As Pakistan moves into the rehabilitation and reconstruction phases following this year’s devastating floods, glaring funding gaps for these critical activities have become apparent. The fact that the country was experiencing severe economic turmoil before the flood – and has yet to achieve fiscal balance – certainly doesn’t help .
Pakistan’s plight in this regard was raised in the UN General Assembly, where Secretary-General Antonio Guterres, who was recently in the country on a solidarity visit, told the world that “Pakistan is not only drowning in floodwaters, but also in debt.” Applications have not yet met with a strong response.
According to a senior UNICEF official, less than a third of the $39 million needed for the country’s flood-ravaged children has come in, while minors’ health, nutrition and education needs will only increase. A US State Department official also said the international community should do more to help Pakistan, while American Senator Bob Menendez described his country’s flood aid to Pakistan as a “drop in the bucket”.
Moreover, during a meeting with the EU delegation on Tuesday, Senator Mushahid Hussain referred to the EU’s aid to Pakistan as “peanuts”.
Donor fatigue has clearly set in, and the amount promised and delivered in Pakistan is veritable “peanuts”, especially since the prime minister has said post-flood rehabilitation will cost “trillions” of rupees.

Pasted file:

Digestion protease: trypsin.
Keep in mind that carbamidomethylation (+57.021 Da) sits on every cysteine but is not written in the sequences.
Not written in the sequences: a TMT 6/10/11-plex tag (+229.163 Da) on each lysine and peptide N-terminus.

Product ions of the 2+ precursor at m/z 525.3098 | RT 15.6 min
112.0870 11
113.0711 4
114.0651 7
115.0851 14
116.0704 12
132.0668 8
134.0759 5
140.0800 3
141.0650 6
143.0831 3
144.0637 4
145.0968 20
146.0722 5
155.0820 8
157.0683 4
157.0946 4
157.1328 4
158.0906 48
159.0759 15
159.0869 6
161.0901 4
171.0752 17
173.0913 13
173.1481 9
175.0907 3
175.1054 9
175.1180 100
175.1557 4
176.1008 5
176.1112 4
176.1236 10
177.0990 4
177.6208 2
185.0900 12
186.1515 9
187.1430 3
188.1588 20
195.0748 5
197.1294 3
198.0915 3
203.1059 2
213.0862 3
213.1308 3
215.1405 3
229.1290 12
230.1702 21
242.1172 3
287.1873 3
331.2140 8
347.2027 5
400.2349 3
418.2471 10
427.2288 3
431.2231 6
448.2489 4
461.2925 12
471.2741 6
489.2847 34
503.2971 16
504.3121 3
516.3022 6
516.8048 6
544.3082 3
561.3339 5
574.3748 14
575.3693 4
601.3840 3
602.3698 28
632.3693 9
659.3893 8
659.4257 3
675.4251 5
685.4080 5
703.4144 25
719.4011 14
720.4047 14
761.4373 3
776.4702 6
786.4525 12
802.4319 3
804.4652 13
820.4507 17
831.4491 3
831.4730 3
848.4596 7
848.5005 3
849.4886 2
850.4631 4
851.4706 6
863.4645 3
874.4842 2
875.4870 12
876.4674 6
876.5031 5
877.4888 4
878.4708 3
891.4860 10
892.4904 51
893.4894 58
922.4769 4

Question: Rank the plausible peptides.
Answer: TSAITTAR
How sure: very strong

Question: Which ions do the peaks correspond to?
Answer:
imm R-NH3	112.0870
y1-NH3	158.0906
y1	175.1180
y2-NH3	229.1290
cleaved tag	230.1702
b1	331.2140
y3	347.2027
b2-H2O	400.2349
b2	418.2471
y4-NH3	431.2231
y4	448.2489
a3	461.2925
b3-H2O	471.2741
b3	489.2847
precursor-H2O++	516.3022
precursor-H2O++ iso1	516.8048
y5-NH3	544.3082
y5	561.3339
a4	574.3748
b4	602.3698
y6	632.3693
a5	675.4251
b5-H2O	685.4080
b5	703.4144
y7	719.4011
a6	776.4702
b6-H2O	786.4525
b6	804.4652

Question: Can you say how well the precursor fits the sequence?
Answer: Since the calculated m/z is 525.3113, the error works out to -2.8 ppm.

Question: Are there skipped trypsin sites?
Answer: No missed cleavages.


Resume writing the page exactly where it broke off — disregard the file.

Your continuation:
The cold, hard truth is that developed countries can spend billions of dollars on war but are extremely stingy when it comes to helping developing countries after disasters. Both the US and the EU have poured billions of dollars into the Ukraine conflict, while America’s wars in Iraq and Afghanistan have cost trillions of dollars. Despite this, both these foreign actors contributed only a few million dollars to the development of Pakistan.
It should be emphasized that Pakistan is not seeking charity, but justice, as the Prime Minister has said. There is widespread agreement that climate change has exacerbated flooding and that Pakistan contributes little to greenhouse gas emissions and is paying the price for environmental neglect in others.
While the global economy may be slowing, our international allies can certainly do more to help Pakistan rebuild. Furthermore, Pakistan’s elite must open their purse strings and help their fellow citizens in this time of crisis.
The middle class is struggling and unable to contribute much due to economic stagnation; However, those who can afford it can undoubtedly contribute more to rehabilitation efforts.
Foreign creditors should also consider the UN Secretary-General’s call for debt relief and debt-swap mechanisms. Pakistan is currently unable to service its huge debt, so focus should be on restructuring.